The tabloid press was banned, naturally, so six -magazine cover girl, she could have been on the arm of a president’s son or the heir to any fortune in town.
Yet she chose, of all things, a cartoonist, and one twice her age.
At 17, Brenda Diana Duff Frazier, the original celebutante (Walter Winchell coined the term in her honor), held her coming-out party at the Ritz-Carlton in New York, where she also lived with her mother.
Forty waiters were needed simply to uncork and pour champagne for the 1,249 guests.
At 34, Arno was handsome, elegant, and famous, *The New Yorker’*s star artist since its founding, in 1925.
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“A total original from no tradition in American cartooning,” says the artist Edward Sorel.
“Far and away, the best magazine cartoonist ever,” says Hugh Hefner, who courted Arno in the 1950s in hopes that the artist would help establish In the 1920s, Arno jolted the cartooning world with his deceptively casual, “slapdash” style (it often required multiple revisions to achieve), and his single-line dialogue caption—“the overheard remark,” as Benchley called it.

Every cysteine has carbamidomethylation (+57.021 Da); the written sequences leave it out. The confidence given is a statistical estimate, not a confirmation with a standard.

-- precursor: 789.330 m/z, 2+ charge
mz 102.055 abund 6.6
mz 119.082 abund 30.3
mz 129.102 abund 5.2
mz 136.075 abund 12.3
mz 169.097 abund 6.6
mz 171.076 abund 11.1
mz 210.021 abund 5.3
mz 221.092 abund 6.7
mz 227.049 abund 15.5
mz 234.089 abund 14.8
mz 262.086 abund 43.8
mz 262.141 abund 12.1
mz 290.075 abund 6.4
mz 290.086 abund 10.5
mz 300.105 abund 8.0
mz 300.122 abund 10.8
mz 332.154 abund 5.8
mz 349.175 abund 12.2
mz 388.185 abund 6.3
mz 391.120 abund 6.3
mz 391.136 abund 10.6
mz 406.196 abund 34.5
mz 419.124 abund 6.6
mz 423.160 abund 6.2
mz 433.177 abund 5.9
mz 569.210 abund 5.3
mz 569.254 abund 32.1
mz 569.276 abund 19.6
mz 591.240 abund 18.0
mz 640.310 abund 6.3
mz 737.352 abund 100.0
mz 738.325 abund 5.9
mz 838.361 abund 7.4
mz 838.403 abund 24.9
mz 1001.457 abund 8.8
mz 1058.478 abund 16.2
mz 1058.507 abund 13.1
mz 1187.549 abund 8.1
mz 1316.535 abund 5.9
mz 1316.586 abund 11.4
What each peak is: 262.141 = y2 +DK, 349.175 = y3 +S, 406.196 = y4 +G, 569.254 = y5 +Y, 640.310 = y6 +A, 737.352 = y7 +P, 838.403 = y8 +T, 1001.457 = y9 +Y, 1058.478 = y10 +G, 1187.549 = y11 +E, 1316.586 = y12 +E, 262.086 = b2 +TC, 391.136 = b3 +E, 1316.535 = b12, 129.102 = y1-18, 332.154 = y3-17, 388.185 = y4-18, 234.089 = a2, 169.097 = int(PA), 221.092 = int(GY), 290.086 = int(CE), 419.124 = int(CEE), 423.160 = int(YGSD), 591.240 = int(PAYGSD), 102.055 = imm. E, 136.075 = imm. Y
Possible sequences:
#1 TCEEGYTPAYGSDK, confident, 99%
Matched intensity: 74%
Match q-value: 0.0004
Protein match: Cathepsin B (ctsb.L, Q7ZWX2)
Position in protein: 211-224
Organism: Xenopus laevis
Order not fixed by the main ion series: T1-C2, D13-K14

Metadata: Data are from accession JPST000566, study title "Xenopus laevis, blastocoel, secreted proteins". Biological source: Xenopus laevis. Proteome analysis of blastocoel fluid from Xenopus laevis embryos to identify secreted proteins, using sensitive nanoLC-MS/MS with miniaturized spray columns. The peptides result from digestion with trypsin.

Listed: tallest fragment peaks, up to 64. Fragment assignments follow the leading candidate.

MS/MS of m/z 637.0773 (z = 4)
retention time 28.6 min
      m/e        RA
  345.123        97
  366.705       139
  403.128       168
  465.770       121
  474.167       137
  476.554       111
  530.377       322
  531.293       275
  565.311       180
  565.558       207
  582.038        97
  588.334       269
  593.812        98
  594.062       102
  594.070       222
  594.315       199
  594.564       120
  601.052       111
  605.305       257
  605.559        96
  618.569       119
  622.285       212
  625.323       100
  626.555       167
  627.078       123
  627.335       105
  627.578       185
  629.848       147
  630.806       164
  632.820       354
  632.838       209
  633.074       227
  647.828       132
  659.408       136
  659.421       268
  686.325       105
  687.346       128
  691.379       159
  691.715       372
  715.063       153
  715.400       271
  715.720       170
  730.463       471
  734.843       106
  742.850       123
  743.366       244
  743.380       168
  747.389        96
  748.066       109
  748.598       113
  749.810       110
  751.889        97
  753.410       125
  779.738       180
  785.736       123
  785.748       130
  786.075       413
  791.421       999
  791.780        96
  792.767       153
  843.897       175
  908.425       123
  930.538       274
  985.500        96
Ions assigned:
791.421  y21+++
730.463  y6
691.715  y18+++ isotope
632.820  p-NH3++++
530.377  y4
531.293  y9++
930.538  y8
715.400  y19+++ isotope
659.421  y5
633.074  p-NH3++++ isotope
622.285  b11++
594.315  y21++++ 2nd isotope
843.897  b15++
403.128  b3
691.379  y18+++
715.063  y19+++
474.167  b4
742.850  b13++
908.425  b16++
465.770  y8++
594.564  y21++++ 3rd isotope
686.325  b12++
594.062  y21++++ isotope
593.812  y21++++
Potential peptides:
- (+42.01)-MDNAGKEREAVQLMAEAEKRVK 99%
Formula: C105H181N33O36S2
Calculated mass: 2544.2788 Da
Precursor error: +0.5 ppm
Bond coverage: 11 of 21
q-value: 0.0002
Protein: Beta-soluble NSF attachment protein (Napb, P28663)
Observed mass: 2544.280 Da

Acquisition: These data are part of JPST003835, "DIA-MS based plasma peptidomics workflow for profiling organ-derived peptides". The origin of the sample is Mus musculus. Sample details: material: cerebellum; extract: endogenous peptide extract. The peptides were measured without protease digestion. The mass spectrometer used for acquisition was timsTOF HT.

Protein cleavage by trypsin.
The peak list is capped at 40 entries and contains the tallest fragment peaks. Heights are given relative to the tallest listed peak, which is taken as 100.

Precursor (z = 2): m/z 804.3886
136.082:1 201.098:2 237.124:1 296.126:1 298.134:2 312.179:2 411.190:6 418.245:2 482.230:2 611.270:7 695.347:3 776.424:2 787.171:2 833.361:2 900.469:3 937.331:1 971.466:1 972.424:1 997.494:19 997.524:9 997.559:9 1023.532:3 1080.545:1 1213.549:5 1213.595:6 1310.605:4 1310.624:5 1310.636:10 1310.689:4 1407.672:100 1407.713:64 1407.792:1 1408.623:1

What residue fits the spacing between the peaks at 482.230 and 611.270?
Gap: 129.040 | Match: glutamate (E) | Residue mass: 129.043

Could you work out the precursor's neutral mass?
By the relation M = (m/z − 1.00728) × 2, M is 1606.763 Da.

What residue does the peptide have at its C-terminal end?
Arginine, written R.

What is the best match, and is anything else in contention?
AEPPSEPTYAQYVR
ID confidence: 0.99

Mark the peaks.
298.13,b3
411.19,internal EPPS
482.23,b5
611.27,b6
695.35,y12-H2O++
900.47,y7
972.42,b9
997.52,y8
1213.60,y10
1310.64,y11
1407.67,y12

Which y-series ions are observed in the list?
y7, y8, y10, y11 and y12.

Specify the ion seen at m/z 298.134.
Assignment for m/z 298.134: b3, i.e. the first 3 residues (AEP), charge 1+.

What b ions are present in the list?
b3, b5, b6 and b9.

His audience ranged from Marie Harriman, who showed his work in her Picasso-laden gallery, to fans of CBS Radio’s on which he guest-starred as an “armchair detective” to help solve the case of “The Gum-Chewing Millionaire.”Arno the socialite stayed at the Ritz-Carlton until dawn, keeping Frazier company, and was captured in photos holding her hand while the 17-year-old looks utterly exhausted by the event.
(She was.) Five nights earlier, Arno the satirist and his friends—publisher Condé Nast and George Balanchine among them—held a well-publicized debut at the nightclub Chez Firehouse for Miss Wilma Baard.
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